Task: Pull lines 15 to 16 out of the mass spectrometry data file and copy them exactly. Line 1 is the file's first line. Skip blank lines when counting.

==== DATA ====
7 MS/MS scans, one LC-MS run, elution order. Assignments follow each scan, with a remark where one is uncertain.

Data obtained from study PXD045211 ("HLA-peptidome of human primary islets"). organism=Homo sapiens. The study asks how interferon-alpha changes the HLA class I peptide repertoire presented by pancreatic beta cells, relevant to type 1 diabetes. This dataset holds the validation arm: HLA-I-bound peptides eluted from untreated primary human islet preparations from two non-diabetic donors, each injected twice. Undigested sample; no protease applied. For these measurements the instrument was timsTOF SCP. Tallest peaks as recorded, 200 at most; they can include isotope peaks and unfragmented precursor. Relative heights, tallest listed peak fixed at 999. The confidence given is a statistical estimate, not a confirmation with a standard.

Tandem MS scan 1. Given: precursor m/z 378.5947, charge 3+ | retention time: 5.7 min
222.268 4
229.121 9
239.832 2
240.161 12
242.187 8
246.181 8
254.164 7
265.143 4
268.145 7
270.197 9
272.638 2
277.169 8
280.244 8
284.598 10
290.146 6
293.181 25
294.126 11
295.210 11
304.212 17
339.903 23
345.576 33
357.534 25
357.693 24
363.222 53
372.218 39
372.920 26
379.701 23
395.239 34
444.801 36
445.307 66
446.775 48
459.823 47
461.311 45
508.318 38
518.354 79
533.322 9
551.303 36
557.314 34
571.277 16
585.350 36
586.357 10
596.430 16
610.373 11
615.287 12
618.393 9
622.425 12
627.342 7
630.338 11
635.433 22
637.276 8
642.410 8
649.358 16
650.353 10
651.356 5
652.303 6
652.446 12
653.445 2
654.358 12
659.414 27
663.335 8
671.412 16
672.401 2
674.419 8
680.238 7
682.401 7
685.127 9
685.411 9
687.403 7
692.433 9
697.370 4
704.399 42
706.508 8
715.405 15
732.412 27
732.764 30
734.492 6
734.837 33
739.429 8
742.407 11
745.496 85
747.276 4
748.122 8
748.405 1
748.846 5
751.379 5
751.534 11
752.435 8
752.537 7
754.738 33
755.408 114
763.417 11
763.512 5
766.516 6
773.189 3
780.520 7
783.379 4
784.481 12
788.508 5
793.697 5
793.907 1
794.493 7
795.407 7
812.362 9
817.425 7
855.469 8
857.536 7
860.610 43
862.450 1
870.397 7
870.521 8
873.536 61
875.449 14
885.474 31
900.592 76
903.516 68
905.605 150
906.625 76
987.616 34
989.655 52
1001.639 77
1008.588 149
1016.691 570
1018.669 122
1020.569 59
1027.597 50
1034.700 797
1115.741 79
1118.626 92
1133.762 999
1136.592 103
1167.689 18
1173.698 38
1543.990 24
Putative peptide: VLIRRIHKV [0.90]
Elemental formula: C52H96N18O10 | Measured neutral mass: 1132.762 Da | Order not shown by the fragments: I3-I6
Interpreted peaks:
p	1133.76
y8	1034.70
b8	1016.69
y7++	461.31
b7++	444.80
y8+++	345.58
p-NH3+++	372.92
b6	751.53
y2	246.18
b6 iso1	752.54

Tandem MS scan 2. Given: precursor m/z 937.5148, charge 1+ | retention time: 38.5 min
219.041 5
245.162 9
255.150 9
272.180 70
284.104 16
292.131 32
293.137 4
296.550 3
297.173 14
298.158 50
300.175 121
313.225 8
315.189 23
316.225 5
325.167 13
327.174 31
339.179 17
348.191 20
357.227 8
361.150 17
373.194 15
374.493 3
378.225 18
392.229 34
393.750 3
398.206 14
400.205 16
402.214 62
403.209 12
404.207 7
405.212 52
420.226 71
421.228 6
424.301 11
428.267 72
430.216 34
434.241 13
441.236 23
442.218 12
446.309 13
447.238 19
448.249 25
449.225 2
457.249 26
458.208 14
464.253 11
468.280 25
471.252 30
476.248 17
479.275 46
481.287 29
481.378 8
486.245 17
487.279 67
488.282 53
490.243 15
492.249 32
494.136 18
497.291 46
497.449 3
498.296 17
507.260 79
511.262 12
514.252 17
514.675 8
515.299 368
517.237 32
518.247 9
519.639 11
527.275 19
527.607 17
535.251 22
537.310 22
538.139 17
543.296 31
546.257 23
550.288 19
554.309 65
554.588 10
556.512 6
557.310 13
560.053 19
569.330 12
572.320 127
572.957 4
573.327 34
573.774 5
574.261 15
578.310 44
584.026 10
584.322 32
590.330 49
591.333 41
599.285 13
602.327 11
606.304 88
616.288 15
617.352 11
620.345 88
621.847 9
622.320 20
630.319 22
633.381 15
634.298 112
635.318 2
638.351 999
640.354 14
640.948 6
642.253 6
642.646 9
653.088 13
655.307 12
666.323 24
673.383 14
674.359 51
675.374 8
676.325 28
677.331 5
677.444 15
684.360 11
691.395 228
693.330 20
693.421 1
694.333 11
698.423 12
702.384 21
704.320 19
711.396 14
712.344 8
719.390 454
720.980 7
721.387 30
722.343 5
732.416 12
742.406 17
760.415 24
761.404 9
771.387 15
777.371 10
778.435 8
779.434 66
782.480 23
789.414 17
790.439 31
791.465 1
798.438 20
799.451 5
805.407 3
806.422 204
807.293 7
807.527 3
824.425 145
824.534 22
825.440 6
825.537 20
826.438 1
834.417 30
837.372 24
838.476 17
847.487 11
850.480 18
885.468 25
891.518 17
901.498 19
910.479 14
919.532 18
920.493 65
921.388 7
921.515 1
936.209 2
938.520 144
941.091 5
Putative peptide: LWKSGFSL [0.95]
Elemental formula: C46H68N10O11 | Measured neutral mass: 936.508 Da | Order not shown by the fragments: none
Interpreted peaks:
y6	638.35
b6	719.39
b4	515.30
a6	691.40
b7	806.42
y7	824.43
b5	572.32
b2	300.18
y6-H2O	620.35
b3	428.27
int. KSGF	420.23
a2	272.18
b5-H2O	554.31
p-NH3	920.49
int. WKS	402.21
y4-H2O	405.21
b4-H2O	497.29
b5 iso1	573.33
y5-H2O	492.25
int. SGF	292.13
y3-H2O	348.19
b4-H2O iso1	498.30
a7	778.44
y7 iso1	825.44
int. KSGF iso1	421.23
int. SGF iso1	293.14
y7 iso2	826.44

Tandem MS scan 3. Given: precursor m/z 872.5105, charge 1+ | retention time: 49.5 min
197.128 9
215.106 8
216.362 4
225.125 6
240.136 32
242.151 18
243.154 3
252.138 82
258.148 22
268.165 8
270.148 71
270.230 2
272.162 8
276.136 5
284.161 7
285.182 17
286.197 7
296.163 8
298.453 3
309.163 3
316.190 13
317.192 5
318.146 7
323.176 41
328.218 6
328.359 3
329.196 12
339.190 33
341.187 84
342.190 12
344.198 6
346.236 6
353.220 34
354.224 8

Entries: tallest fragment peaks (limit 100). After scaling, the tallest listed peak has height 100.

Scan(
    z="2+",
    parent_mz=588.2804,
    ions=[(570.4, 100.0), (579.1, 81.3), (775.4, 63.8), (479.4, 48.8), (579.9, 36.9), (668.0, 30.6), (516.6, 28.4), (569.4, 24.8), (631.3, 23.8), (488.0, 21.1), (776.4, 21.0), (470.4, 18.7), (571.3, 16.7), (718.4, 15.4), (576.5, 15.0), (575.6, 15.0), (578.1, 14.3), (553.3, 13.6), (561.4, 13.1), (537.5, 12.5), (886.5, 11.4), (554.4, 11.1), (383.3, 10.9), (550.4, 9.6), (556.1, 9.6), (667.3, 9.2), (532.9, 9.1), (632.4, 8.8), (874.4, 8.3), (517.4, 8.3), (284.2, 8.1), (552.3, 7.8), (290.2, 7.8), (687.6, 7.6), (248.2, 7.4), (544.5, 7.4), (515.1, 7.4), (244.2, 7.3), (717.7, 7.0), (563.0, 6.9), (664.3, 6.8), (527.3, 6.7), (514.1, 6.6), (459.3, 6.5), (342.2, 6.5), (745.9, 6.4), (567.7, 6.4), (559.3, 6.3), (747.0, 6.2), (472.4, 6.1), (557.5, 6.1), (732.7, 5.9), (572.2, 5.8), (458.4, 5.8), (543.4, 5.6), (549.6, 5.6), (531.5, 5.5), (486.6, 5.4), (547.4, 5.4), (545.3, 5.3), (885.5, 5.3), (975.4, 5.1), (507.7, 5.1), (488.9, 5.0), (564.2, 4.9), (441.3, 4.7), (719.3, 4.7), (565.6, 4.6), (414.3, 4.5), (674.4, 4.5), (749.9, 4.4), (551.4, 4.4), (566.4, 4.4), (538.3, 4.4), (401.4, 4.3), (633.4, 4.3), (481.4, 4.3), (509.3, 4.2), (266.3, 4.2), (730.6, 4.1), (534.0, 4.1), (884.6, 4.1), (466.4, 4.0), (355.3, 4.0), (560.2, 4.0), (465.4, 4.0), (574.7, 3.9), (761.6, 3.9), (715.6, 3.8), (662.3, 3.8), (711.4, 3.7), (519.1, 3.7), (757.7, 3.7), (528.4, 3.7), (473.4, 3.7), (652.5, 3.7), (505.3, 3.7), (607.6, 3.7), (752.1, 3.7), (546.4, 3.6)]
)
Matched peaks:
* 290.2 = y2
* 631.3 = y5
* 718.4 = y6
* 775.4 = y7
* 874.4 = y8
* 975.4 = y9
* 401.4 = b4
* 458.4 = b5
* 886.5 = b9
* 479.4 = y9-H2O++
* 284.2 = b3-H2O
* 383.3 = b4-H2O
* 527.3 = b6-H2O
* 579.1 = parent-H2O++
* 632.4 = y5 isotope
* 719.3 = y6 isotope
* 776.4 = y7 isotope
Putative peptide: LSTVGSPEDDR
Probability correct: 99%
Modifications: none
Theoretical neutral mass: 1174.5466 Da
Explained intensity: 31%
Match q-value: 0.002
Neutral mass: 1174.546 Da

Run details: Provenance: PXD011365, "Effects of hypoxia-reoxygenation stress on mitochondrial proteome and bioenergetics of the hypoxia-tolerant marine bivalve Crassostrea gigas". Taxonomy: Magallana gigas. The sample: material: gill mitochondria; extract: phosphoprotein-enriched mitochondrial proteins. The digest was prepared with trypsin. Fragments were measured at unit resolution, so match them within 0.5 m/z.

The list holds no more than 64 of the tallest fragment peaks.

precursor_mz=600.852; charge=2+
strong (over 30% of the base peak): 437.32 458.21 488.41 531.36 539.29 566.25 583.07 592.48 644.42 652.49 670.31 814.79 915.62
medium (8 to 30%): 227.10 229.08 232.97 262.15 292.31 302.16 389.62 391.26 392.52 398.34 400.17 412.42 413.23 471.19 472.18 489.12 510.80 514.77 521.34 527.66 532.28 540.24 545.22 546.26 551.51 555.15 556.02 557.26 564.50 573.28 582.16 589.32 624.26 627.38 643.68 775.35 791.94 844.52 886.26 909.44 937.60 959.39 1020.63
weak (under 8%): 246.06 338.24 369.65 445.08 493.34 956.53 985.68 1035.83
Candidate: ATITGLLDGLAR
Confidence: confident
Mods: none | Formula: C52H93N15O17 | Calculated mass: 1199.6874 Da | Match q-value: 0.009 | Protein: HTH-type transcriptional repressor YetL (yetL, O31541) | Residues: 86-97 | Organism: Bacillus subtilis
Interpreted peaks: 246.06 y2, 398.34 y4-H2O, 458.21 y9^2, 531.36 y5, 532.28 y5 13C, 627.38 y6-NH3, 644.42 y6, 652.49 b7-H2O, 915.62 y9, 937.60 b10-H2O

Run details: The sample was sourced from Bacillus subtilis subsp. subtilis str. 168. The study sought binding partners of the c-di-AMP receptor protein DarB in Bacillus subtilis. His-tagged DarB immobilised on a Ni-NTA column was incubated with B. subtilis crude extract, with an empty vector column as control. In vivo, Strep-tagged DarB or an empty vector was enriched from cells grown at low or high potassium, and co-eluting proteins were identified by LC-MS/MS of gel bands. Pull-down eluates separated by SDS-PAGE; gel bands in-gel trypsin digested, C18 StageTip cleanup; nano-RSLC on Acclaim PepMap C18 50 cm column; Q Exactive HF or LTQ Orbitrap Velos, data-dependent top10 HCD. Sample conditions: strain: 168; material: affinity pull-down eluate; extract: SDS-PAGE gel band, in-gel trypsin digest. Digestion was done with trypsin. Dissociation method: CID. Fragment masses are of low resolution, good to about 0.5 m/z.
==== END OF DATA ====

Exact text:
277.169 8
280.244 8